Nicotine Addiction Guide

Is Nicotine Physically Addictive?

Nicotine is a powerful drug resulting in physical addiction on par with that of cocaine. As with any chemical dependency, there can be both physical and psychological addictions that develop, serving to promote addiction.

What Causes Nicotine Addiction?

The most common forms of nicotine addiction are smoking and using chewing tobacco. When consumed, the effects of these products are felt within 10 seconds as the nicotine enters into your blood stream and reaches your brain. However, as soon as you stop cease nicotine use, the effects can wear off quickly—in fact, over half of the nicotine is removed from your body in a little as 60 minutes. This leaves nicotine addicted individuals craving another cigarette as withdrawal symptoms—irritability, agitation, anxiety, headache, and hunger—begin to take hold.

Chemicals in the brain—known as “neurotransmitters”—are responsible for regulating how you think and feel. Once nicotine is introduced into the body, it alters the natural state of chemical balance (known as homeostasis) in the brain—requiring a constant intake of nicotine in order to feel normal. Nicotine creates this physical addiction by primarily affecting the levels of three neurotransmitters: specifically, acetylcholine, dopamine, and glutamate.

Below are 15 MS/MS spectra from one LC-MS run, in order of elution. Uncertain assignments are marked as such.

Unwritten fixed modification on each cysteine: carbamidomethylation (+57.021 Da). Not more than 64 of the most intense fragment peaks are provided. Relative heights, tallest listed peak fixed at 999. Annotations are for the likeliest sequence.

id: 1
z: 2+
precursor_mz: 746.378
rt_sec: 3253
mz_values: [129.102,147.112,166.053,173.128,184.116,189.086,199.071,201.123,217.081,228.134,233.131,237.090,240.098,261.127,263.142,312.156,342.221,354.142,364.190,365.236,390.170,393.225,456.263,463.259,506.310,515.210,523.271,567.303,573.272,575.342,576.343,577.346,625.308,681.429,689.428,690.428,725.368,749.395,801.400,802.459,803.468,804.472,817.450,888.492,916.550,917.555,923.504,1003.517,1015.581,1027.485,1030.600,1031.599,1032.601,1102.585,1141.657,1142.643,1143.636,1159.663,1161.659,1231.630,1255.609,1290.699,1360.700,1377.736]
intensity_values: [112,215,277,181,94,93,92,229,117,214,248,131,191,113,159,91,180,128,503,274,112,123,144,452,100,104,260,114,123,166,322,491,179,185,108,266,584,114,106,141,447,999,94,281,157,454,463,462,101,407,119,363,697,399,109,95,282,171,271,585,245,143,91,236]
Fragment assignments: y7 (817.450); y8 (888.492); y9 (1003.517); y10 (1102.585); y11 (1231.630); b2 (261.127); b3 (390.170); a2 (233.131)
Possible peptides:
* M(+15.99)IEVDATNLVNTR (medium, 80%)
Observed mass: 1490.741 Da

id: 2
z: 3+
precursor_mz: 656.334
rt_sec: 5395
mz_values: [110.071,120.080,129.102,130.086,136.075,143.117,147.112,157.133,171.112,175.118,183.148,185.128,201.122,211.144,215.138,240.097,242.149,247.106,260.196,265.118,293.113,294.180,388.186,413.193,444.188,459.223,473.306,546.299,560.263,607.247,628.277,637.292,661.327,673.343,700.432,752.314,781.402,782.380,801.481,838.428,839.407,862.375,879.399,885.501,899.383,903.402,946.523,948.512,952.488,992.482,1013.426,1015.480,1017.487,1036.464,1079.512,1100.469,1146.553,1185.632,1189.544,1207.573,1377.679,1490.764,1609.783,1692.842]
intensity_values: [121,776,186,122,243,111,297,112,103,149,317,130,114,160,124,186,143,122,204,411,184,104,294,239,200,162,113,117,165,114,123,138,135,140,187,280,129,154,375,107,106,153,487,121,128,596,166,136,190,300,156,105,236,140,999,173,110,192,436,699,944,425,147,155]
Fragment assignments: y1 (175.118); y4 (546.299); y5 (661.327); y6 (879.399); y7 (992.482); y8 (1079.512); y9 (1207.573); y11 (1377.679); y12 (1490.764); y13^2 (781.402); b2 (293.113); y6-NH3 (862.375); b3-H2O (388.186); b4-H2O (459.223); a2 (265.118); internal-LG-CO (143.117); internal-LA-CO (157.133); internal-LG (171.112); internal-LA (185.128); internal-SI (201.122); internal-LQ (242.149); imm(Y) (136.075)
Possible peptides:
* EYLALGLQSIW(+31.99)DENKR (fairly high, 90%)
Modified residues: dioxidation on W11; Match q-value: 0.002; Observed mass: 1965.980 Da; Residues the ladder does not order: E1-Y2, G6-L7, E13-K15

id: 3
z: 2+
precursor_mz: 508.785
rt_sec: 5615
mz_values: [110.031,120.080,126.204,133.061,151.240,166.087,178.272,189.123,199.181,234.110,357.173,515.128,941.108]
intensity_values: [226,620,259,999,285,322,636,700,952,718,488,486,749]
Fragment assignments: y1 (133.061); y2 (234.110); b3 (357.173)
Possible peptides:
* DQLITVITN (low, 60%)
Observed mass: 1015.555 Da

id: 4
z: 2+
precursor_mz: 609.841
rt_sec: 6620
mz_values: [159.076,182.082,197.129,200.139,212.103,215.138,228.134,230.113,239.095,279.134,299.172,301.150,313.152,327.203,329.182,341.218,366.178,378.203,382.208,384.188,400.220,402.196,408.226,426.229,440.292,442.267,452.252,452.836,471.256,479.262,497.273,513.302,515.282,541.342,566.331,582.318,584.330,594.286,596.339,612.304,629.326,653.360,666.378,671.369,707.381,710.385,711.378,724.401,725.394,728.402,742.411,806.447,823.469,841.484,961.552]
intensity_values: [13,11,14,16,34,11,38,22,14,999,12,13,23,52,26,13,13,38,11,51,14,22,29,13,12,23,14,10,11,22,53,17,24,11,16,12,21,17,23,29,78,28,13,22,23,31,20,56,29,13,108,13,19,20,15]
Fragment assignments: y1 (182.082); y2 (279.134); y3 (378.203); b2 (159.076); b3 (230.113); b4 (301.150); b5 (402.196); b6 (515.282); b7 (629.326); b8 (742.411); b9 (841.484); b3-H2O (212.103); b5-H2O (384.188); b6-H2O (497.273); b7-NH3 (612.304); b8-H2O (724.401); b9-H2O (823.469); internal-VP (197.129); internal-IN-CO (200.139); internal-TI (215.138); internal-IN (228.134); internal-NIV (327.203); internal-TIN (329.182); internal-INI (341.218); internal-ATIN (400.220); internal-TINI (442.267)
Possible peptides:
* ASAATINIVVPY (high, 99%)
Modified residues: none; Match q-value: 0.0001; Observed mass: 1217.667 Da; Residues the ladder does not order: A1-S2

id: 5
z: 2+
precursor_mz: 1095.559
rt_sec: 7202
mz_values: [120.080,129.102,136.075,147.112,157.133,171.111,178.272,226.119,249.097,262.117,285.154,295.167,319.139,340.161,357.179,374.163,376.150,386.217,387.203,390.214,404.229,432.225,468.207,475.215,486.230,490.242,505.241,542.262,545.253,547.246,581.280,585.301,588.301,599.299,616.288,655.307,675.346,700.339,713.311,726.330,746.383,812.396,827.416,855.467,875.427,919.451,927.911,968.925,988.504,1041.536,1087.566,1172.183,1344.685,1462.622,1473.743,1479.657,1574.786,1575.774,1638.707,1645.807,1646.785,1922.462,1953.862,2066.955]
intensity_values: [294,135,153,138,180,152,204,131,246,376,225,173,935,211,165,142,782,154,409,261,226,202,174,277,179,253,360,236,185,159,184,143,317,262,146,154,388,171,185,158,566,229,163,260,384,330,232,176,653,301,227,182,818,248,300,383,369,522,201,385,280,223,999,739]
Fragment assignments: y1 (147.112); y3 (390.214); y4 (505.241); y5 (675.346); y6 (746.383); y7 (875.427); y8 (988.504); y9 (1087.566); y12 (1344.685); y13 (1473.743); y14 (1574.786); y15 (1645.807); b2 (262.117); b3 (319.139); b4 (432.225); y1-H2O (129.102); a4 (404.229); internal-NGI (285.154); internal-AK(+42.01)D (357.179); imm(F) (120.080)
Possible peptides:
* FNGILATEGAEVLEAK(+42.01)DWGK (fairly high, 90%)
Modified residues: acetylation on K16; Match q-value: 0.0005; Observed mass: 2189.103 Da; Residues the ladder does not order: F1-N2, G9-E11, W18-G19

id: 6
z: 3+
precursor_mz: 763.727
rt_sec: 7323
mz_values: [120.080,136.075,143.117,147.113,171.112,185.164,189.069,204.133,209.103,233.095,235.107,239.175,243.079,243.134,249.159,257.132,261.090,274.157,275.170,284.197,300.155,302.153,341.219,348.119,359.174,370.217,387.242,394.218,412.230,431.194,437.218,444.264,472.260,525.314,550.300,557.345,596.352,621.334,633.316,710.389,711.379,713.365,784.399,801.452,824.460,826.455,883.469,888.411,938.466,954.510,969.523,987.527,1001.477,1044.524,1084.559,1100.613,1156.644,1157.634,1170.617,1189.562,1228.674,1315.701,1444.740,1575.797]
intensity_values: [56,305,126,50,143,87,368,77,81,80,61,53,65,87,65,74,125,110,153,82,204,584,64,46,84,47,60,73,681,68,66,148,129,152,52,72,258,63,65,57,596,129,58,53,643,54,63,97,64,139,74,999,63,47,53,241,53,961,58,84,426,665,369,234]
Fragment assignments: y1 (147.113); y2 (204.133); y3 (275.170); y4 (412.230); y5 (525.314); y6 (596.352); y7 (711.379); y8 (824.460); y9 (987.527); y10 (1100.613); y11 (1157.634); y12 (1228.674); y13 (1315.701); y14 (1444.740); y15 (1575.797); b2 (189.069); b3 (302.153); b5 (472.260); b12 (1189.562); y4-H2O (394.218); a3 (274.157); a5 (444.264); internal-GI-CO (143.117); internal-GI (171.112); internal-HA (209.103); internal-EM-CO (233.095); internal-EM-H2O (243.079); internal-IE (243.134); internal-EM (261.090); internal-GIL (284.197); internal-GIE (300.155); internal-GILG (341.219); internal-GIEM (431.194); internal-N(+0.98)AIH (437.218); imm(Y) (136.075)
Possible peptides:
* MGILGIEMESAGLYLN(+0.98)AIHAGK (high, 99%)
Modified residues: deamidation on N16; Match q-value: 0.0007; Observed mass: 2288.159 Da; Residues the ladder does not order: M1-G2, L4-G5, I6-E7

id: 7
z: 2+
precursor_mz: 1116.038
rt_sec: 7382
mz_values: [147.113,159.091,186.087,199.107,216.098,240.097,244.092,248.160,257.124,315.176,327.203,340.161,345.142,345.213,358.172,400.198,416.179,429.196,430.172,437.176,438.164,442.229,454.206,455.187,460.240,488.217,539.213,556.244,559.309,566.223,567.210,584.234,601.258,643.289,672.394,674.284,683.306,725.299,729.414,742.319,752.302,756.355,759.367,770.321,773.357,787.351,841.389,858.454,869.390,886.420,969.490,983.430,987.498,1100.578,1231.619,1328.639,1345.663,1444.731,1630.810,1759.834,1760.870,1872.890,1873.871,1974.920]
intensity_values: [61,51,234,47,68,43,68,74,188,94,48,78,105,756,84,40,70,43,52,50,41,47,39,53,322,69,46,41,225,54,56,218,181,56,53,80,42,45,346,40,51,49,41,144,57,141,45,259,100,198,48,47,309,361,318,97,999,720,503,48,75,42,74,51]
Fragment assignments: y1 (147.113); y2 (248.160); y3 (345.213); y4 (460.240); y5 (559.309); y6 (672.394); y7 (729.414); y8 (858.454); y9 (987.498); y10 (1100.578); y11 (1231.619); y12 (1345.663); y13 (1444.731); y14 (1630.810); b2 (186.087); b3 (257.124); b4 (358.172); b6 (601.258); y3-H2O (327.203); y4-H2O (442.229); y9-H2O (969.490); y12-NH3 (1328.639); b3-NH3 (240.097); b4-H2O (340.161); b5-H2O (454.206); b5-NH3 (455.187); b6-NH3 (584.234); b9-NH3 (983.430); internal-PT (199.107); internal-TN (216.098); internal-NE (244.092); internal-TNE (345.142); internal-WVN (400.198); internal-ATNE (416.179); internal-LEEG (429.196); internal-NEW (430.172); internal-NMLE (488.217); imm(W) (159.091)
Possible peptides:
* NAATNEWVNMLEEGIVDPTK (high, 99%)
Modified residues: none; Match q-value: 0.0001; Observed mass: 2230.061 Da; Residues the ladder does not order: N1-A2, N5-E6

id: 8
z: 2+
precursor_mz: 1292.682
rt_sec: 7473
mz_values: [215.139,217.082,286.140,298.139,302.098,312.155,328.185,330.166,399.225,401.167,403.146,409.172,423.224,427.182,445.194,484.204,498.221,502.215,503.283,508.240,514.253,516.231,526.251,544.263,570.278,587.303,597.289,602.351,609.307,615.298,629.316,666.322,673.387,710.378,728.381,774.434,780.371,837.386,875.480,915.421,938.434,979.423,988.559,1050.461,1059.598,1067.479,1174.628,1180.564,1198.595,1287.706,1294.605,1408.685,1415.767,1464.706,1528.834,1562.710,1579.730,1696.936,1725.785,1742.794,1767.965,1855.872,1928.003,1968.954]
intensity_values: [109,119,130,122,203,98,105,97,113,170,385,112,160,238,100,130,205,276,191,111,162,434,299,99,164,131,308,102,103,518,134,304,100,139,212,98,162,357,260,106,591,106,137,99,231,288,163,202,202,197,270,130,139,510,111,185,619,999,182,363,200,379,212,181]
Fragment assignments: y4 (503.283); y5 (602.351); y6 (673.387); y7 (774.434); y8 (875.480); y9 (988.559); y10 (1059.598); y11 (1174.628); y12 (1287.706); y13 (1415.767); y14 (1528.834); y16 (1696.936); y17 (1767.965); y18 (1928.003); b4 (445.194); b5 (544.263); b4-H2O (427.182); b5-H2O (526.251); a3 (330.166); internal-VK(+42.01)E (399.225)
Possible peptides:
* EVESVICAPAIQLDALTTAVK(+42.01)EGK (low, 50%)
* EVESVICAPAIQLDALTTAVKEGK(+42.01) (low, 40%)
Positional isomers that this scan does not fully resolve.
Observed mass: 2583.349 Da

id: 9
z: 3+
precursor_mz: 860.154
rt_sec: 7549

• Nicotine Increases Acetylcholine
    Nicotine increases the levels of acetylcholine that make nicotine users more alert and temporarily heightens concentration ability. When natural acetylcholine levels decrease, users need to smoke, chew or otherwise introduce nicotine to the system in order to rebalance the brain’s levels of acetylcholine. Additionally, nicotine has an extremely short half-life, requiring repeated intake in order to stave off withdrawal.
  • Nicotine Increases Dopamine
    Smoking increases the level of dopamine in the body, which stimulates reward centers in the brain. This process reinforces the smoking behavior, so that each cigarette makes smokers desire yet another. Also, habitual intake can trigger addiction, as the brain’s reward centers come to associate the act of smoking or chewing with pleasure and reduced tension.
  • Nicotine Increases Glutamate
    Glutamate is responsible for creating and storing memories in the brain. Each time a nicotine dependent individual smokes or chews, a memory of alertness (from the acetylcholine) and pleasure (from the dopamine) reinforces the desire for continued nicotine consumption.

What Are the Signs of Nicotine Addiction?

The two primary signs of nicotine addiction are the habitual use of nicotine products and experiencing withdrawal when use ends. Other signs of nicotine addiction include possession of cigarettes or copious amounts of lighters, ashtrays, cups for spitting chewing tobacco residue into, or pipes and tobacco pouches. Nicotine addicted individuals also tend to display stained teeth, gums, and fingers—as well as signs of premature wrinkling due to the drying out of the skin and lack of oxygen the skin receives.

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